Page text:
CBS' SUSSMAN ON MAKING THE GRAMMY SHOW “INTIMATE AND POWERFUL”

On the Monday that followed Taylor Hawkins’ death and an Academy Awards ceremony about which none of the day-after buzz concerned a film, Jack Sussman was in his office nailing down the final week of plans for Sunday’s 64th annual Grammy Awards. He knew there were some tough discussions ahead with the Foo Fighters’ camp about their involvement in the telecast.

“I think we need to give them a little time to think it through, and we need a little time to gather our crew together and think about what would be appropriate,” said Sussman, CBS’s EVP, Specials, Music and Live Events. “And we'll have to have some conversation with their team about what is the right thing, an appropriate thing to do to honor his memory. He was beloved by the music community, and this is the biggest night for the music community all year. And I'm sure we'll think of something appropriate to do.”

From there, Sussman talked about the nuts and bolts of the ceremony's being held at MGM Grand Garden Arena in Las Vegas, the new production team and Jon Batiste’s shot at the next level of stardom. We’re damn sure he’d rather be watching Armando Bacot highlights from UNC’s victory over St. Peter’s on Sunday than answer our questions, but he obliged after the HITS staff promised to paint tar heels on our cheeks this week.

Obviously, you don’t want anyone going onstage and physically attacking someone like we saw with Will Smith and Chris Rock at the Oscars. How do you make sure something like that doesn't happen on the Grammys?
It's live television. Anything can happen, and something usually does. And I think you just need to work with a team that can handle any given situation at any given moment in time. And trust me, over the years we've had plenty of those. Not everything goes according to plan, right? Not everything goes according to the way you rehearse it. If you surround yourself with a group of TV professionals, you figure out how to handle stuff like that.

Last year, COVID restrictions meant a lot of rethinking how to present the show. Are there things from that show, how to stage things or how to present certain artists, that might carry over this year?
I'm not sure there’s anything I learned, but it reinforced my thinking that a great Grammy moment doesn't need a hundred dancers and pyro. When you're really talented and you're well produced and directed, a Grammy moment can be what most people might think is a small moment, but it becomes unbelievably memorable.

Do you think we'll see more of that this year?
I think it challenges artists to think differently and allows them to be more creative and not have to think that everything has to be, you know, boom! It can be intimate and yet, so very powerful. And I think you'll see a combination of that on Sunday night.

What challenges have presented themselves in moving the show to Las Vegas?
Just the very nature of moving it from its traditional home makes it a bit of a challenge wherever you go. The beauty of the move is that the footprint fits perfectly into the MGM Grand Garden. So we didn't have to go through any redesign or reconstruction. We just put it on a truck and moved it a few hours east.

Last year was the first for Ben Winston and his team. Do you feel like we'll see more of his style this year?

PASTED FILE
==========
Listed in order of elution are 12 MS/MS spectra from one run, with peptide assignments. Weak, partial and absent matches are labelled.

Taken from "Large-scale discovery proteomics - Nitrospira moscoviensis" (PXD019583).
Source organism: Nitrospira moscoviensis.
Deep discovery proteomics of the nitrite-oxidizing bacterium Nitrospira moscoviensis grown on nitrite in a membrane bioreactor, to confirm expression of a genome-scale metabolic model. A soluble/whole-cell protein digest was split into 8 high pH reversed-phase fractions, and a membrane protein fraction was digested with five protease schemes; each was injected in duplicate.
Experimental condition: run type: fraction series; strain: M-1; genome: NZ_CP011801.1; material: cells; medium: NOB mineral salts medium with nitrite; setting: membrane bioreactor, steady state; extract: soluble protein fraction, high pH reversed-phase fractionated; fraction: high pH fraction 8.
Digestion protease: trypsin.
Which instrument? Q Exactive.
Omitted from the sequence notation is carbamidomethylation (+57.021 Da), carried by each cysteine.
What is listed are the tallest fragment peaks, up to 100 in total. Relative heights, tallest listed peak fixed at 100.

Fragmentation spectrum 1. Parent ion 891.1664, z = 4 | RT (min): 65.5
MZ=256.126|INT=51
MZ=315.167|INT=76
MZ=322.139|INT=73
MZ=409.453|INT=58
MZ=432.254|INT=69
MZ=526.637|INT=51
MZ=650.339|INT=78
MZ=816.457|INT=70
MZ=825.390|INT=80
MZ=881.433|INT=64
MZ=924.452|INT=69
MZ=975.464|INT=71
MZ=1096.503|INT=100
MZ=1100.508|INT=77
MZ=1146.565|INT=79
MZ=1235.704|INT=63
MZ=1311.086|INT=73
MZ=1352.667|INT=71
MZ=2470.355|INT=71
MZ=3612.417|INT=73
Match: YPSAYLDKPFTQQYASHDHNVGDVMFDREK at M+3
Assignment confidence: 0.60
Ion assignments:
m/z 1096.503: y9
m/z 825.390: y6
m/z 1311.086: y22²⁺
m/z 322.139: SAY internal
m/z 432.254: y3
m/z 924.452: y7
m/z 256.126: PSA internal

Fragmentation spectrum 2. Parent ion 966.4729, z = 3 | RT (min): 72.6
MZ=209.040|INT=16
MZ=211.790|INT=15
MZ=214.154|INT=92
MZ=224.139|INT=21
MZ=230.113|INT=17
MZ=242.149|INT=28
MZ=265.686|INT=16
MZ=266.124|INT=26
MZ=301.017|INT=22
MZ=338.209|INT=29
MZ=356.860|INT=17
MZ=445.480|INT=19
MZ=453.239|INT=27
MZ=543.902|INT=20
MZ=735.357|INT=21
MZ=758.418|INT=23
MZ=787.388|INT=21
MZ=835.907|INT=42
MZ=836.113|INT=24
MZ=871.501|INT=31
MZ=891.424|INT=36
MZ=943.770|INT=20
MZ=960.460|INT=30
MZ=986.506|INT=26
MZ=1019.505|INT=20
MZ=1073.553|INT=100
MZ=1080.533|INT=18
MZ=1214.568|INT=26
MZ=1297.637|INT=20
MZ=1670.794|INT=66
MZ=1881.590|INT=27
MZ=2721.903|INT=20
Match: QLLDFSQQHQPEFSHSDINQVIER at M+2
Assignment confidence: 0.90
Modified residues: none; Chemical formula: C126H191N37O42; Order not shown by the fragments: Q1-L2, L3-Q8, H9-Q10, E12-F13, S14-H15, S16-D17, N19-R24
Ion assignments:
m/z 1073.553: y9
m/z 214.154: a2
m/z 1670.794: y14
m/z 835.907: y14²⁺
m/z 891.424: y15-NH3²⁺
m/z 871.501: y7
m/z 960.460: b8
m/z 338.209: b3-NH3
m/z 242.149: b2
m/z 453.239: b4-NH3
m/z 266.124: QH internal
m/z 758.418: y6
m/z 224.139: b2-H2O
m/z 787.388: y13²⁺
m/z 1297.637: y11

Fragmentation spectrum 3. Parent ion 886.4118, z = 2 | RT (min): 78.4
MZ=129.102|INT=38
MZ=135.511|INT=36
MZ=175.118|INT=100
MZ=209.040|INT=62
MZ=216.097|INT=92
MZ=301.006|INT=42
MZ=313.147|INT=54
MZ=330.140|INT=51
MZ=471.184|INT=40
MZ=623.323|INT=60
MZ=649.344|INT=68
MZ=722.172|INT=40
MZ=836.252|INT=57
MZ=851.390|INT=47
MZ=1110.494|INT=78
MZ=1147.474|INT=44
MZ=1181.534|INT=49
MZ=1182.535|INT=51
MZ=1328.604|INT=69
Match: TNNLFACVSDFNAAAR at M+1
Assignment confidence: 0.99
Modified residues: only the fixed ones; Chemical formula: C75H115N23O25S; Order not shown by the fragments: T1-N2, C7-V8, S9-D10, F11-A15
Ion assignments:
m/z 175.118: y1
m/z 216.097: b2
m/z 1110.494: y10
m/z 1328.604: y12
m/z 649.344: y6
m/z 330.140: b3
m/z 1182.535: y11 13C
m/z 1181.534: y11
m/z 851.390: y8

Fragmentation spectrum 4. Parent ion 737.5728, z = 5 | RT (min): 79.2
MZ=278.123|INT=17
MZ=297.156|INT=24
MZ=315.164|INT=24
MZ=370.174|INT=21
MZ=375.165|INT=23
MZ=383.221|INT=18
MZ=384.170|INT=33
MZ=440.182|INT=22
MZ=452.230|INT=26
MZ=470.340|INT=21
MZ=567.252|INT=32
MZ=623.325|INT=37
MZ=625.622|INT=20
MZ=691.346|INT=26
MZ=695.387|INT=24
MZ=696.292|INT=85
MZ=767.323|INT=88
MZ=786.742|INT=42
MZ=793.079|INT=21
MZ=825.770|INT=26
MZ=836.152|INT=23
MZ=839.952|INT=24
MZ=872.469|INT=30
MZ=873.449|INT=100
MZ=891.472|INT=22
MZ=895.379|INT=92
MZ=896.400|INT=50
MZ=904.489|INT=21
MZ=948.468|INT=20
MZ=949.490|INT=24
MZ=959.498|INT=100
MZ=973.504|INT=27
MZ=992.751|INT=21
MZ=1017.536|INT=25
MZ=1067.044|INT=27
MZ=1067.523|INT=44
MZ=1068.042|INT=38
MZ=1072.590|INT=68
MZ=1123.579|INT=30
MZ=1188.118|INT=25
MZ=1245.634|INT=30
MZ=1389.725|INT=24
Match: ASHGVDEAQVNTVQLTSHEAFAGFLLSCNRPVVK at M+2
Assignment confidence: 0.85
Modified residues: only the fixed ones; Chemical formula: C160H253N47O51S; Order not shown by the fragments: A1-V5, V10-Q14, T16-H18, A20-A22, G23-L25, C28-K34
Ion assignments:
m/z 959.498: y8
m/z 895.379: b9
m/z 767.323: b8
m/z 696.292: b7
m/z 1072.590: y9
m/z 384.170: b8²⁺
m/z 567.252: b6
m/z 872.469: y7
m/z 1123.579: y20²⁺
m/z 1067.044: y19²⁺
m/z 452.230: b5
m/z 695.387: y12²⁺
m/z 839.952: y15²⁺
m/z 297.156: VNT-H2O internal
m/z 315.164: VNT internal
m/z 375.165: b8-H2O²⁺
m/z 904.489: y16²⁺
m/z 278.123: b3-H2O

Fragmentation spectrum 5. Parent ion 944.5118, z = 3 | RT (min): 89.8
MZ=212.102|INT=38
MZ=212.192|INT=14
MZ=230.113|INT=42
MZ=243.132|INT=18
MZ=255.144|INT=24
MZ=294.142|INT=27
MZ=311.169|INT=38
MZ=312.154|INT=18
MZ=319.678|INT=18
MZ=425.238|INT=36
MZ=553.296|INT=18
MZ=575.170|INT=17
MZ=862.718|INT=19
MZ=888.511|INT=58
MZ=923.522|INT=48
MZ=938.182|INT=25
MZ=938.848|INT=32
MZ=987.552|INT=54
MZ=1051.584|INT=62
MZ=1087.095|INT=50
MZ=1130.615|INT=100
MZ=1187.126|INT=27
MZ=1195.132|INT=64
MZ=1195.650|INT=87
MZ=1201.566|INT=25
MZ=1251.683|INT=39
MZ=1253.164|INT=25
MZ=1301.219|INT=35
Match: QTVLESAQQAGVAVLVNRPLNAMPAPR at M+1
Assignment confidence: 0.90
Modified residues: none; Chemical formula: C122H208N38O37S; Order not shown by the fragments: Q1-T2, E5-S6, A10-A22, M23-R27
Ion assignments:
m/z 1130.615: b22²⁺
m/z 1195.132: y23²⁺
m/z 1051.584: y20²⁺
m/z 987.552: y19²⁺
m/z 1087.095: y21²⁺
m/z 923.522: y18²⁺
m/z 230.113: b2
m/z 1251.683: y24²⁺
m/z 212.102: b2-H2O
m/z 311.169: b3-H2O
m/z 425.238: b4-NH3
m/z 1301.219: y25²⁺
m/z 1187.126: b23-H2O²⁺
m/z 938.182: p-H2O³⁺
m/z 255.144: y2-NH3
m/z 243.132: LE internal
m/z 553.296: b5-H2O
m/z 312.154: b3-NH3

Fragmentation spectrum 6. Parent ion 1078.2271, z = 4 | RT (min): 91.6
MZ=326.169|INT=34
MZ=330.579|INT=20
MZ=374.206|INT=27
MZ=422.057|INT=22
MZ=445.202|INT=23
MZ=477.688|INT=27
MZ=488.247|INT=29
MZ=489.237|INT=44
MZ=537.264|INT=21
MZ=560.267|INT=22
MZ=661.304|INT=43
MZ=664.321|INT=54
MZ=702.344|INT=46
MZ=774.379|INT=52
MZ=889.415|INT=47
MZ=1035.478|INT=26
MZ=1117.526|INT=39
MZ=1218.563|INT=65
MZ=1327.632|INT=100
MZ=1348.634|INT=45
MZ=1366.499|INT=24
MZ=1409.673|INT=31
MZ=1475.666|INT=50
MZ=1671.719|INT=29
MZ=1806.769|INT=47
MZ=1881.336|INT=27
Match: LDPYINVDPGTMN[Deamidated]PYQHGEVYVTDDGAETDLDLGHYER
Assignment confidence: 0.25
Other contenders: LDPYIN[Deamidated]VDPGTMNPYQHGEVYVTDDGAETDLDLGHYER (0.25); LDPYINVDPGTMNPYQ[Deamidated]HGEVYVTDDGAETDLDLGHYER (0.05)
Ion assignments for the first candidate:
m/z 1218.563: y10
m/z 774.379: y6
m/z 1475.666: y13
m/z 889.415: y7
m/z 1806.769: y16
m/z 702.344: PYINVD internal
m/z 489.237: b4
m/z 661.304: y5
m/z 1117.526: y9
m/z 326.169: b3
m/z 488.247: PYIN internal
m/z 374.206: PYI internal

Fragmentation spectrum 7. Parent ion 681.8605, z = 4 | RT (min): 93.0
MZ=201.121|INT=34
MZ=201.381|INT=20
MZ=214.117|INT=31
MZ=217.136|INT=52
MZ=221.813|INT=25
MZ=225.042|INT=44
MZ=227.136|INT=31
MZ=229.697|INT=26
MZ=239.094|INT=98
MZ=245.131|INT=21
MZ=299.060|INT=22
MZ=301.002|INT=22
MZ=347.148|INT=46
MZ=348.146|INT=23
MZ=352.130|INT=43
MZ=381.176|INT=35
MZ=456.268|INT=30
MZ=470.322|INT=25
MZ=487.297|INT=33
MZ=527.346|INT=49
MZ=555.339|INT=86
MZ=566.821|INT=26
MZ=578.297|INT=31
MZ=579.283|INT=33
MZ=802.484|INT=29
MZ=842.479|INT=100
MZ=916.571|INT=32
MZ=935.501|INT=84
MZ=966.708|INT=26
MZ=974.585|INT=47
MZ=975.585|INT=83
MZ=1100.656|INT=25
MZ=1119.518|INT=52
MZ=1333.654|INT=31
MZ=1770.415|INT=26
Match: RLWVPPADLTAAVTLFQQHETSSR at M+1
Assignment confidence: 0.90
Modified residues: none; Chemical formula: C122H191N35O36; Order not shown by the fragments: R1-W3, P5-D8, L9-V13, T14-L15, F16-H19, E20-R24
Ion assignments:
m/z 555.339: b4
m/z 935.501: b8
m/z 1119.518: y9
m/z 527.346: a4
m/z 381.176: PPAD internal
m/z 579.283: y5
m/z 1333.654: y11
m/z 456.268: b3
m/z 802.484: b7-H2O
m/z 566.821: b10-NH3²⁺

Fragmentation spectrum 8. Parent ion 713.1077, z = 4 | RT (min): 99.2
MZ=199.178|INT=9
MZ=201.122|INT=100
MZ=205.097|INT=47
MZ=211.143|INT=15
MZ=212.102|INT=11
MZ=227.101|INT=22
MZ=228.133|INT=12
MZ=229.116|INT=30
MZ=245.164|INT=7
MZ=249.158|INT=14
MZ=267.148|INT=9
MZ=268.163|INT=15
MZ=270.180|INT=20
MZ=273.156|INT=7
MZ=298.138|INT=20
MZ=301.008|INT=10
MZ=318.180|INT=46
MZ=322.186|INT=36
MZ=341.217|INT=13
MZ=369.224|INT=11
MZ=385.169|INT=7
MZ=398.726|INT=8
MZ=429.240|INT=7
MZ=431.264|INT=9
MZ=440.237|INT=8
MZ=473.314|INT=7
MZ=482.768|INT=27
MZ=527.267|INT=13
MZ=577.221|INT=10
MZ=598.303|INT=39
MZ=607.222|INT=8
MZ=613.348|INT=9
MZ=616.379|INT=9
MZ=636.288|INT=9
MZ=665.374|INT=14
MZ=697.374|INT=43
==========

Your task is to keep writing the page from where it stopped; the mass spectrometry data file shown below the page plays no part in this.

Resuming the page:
I'm sure you will. Every producer, every director brings their own point of view to a given moment in a show. And the hope is that they've strung together enough of those moments to make it a true show and not 18 or 19 or 20 individual performances, that you're actually watching something as a music fan and a music-on-television fan that has a beginning, middle and end.

Ben worked on the show for a few years before the transition, so he knew a lot of the players. He very smartly sat with everybody over those years and became a bit of a sponge and learned who those people were. And you'll see a handful of them on the show behind the scenes this year. He's put together a combination of those people and some new people to create a new and exciting Grammy team that will continue to take the show into the future.

We've seen Raj Kapoor listed as showrunner, a job I’m not sure existed previously.
Ben had some other priorities he was dealing with and although he is the guy steering the boat from the very top, Raj was the guy that on a day-to-day basis has been maintaining the integrity of the brand and moving the show forward. Ben was very smart and very generous to bring Raj in that way. They make a great team along with [producer] Jesse Collins, [director] Hamish Hamilton and [head writer/producer] David Wild—that crew of people is second to none in making amazing television.

Eric Cook, who leads the operational end of it, is back, as is Fatima Robinson, who's one of the most creative choreographers and artists on the planet. And Patrick Menton's back as our head of talent and artist relations.


Ben Winston, Raj Kapoor, Jesse Collins, Hamish Hamilton

Does the Academy have a point person for all of this, a day-to-day person involved in the creative development of the show?

We get together on a weekly basis to talk about what's transpired. Everybody's in the loop. People have their opinions, but ultimately it’s Ben and the team who create those moments and the show. There's a television committee on the Recording Academy side, but at the end of the day we’re tasked with making a television show, and that's left up to the television professionals.

The Recording Academy shook up its executive ranks over the last year. How has that affected how you put together a Grammy show?